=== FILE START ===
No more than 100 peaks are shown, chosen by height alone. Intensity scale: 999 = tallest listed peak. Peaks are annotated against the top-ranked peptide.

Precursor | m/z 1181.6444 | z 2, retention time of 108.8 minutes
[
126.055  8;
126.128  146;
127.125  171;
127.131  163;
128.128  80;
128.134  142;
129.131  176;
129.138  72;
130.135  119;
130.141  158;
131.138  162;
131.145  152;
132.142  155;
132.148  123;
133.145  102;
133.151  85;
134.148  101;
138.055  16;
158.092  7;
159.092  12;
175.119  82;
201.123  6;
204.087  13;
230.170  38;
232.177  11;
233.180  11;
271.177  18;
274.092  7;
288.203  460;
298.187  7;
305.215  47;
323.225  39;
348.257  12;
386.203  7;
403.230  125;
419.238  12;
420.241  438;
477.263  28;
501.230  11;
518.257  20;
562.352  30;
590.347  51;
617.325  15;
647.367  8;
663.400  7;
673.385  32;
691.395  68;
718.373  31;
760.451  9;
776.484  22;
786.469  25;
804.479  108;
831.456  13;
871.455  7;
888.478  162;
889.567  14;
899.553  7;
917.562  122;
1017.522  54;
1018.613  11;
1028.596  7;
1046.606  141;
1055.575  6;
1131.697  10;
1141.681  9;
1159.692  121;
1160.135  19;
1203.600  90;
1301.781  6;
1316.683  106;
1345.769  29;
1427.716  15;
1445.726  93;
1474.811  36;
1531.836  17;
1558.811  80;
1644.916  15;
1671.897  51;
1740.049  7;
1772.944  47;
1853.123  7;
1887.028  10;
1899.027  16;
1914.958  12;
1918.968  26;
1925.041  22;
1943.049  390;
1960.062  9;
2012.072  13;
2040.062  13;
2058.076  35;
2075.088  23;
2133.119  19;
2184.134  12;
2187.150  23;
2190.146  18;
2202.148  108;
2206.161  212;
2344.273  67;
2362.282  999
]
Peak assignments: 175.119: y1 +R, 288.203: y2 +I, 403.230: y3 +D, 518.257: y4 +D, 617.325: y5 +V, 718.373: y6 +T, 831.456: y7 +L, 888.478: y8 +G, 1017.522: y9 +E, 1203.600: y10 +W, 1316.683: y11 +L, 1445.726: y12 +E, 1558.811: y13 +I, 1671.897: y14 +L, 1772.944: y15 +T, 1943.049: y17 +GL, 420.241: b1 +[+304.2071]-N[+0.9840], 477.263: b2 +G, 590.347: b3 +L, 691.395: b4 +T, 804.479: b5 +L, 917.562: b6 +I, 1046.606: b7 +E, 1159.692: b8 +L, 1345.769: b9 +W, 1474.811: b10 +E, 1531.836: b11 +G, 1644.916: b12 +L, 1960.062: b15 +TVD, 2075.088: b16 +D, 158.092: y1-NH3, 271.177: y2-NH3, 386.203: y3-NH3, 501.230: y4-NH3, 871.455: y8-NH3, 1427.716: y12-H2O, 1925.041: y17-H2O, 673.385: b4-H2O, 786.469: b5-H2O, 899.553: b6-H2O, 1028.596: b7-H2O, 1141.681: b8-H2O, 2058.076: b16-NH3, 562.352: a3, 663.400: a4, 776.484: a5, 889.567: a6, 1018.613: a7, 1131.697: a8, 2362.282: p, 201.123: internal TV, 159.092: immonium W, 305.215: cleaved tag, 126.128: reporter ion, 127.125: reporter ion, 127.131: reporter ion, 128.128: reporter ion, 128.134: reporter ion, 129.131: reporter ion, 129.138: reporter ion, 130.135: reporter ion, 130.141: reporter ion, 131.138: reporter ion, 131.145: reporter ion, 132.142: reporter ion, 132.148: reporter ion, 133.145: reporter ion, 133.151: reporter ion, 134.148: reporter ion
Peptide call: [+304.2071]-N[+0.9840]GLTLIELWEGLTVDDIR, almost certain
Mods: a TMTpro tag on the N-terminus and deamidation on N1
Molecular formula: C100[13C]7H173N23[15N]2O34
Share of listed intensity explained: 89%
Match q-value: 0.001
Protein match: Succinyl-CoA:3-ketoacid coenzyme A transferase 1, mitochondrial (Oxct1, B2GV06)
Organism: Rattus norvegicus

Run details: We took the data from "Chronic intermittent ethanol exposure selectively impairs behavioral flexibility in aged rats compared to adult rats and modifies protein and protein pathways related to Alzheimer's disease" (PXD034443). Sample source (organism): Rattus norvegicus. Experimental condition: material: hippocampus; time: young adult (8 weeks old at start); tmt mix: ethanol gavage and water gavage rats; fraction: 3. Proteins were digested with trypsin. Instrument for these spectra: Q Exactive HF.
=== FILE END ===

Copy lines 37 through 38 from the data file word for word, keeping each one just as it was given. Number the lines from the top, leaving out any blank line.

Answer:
386.203  7;
403.230  125;